Aspen Reserve Specialties subscribes to the CAI National Reserve Study Standards. By these standards, a Reserve Study is comprised of two parts: the financial analysis and the physical analysis. The financial analysis section includes information on the current status of the reserve fund and recommendations for the future life of the fund. The physical analysis section refers to the current conditions and estimated replacement cost for the individual common area components.
The Physical Analysis based around “site inspection”. When inspecting the property, Aspen Reserve Specialties will analyze all of the association’s “common area components” to determine which components warrant funding.
The Financial Analysis provides information on the current status of the reserve fund and recommendations for the future life of the fund.
The physical analysis is the cornerstone of the Reserve Study. It is based around the “site inspection.” When inspecting the property, Aspen Reserve Specialties will analyze all of the association’s “common area components” to determine which components warrant reserve funding.
Four Point Test
Generally speaking, a reserve component must pass a four-point test (designated by the CAI National Standards) in order to qualify for reserve funding.
The following are the four points:
- Must be a common area asset.
- Must have a limited life-span.
- Must have a predicatble remaining useful life.
- Must have a minimum threshold cost.
Once a reserve component has been identified the following must be determined for each component:
- Useful Life
- Remaining Useful Life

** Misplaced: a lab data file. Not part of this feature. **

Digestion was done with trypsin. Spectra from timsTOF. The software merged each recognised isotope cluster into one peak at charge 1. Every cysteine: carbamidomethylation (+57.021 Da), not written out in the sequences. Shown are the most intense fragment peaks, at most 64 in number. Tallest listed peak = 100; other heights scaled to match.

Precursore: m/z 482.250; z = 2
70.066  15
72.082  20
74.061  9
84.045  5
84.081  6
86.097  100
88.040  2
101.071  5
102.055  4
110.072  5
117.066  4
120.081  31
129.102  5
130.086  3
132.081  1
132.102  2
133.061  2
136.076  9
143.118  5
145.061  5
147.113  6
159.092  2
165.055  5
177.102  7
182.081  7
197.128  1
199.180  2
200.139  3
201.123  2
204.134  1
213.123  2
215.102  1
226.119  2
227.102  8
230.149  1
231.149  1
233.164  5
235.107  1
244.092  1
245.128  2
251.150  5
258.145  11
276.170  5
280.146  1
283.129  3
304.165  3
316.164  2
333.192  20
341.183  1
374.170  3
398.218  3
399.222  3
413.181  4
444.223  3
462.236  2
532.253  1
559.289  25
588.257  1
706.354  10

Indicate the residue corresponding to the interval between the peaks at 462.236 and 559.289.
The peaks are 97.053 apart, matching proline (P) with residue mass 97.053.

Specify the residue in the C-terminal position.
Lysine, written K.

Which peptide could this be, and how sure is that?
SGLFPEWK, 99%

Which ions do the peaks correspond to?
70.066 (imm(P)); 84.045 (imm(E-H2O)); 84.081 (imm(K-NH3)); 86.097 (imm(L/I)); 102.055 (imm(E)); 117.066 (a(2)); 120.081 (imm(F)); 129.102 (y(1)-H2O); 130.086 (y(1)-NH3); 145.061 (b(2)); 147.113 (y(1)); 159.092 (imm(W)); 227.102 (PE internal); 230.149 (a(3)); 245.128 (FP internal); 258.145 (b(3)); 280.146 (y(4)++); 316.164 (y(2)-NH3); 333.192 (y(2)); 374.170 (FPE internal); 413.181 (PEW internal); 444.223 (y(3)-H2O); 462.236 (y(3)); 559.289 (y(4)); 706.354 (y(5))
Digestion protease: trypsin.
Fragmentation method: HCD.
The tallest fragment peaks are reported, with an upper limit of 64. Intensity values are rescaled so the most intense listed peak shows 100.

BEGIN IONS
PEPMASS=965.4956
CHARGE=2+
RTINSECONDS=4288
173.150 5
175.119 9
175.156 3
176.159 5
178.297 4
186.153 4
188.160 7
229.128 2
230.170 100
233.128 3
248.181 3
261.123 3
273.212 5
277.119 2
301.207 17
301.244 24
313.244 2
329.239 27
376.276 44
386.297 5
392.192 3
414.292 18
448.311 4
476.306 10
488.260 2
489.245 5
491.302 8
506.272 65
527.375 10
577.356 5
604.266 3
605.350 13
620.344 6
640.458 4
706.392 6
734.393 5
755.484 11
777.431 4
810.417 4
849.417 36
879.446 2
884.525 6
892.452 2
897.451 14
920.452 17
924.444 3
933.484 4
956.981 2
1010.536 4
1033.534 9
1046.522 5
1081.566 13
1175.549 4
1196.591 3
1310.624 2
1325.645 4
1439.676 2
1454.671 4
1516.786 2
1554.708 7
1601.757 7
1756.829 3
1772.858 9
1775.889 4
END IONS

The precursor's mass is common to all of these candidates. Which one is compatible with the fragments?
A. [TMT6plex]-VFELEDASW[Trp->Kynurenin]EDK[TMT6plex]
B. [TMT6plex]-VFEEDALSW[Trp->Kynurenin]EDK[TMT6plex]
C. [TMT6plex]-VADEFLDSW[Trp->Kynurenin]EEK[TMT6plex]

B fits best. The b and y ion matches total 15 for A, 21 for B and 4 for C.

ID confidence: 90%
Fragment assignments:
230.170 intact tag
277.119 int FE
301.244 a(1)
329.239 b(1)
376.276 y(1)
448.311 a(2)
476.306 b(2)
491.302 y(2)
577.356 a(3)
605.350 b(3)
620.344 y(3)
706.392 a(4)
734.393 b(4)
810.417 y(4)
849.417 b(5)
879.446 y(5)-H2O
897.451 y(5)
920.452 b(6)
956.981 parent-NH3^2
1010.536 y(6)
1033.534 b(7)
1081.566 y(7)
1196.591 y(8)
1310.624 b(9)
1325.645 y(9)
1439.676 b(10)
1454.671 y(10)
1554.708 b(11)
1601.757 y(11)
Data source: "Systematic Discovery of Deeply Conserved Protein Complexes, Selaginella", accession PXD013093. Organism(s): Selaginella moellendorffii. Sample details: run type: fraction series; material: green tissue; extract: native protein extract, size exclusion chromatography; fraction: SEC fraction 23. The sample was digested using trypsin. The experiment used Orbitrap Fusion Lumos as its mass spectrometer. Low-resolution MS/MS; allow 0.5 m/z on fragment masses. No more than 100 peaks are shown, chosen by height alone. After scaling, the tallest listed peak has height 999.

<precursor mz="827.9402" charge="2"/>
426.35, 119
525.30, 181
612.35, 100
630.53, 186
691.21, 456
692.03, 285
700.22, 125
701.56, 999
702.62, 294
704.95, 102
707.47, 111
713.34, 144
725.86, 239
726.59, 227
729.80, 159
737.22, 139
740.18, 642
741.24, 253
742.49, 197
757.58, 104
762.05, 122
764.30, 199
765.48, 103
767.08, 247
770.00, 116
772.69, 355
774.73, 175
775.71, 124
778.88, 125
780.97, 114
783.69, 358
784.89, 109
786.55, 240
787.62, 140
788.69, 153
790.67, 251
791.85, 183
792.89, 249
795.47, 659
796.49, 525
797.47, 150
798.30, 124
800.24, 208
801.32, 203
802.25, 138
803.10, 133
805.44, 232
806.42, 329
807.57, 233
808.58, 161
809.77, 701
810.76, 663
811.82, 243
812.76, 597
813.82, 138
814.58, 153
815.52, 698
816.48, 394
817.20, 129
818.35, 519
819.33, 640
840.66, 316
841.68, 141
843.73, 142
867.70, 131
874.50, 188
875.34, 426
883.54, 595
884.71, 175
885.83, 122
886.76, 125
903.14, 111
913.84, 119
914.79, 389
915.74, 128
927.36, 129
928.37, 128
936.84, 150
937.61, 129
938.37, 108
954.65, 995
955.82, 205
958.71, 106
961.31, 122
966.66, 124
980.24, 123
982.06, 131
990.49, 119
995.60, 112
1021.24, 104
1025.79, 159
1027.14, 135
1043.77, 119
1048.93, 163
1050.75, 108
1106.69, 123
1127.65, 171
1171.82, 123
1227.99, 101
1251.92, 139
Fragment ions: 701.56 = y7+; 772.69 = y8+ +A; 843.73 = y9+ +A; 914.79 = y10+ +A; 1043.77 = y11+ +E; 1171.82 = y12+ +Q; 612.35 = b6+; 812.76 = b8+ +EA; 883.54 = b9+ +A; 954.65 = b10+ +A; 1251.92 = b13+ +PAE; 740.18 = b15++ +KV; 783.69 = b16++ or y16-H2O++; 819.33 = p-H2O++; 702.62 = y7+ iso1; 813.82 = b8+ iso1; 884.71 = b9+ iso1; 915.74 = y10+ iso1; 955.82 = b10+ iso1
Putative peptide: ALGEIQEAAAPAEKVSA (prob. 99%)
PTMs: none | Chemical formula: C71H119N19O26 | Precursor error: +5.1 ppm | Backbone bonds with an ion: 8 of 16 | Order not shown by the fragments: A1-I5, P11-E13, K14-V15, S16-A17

- Current Replacement Cost
After this information is recorded during the site inspection, it is verified or refined through research with the association’s vendors or other experts. Once all of an association’s reserve components are identified and their life and cost estimates determined a financial analysis can be performed.
The financial analysis section of a Reserve Study uses the cost and life estimate information gained from the physical analysis to come up with a funding plan that provides for each component’s reserve funding needs.
The present status of the Reserve Fund is generally expressed in terms of “Percent Funded.” The amount that an association should ideally have in its reserve fund (according to the most recent reserve study) is called the Fully Funded Balance. The percentage of the actual amount in the reserve fund versus the ideal is said to be the account’s percent funded. For instance an association with an actual reserve fund balance of $50,000 and a theoretical fully funded balance of $100,000 is said to be 50% funded.
How is the Fully Funded Balance Calculated?
Simply put, the formula for the fully funded balance is:
FFB=Current Cost* Effective Age/Useful Life
Current Cost = the current cost of any reserve component project
Effective Age = the current age of the component adjusted for current condition – expressed as a fraction of the useful life
([Useful Life – Remaining Useful Life]/Useful Life)
If a reserve project has a useful life of 5 years and a current cost of $5,000, then the association needs to put aside $1,000 a year towards the future cost of that project ($1,000/year for 5 years = $5,000 total project cost). If that reserve component is 2 years old then the reserve fund should already have 2/5 of the project cost or $2,000 towards the future project cost.
This calculation is repeated for each component. The sum of the individual reserve requirements is said to be the fully funded balance.
Once the present status if the reserve fund is determined, a sound funding plan must be put together. Generally speaking, when putting together a funding plan, there are four “Funding Principles” (CAI National Reserve Study Standards) that should be considered:
Sufficient funds when required
A sound funding plan must provide enough cash when
necessary to meet the needs of each reserve component.
Stable contribution rate over the years
A funding plan should not require reserve contributions that vary greatly from year to year. Ideally a funding plan should recommend one monthly contribution (with increases to offset inflation) for the entire 30 year period.
Any funding plan should be prudent and financially sound.
Evenly distributed contributions over the years
Ideally the reserve contributions should be allocated evenly between the association’s present and future funding needs. Placing the reserve contribution needs solely on the present or future owners would put undue burden upon them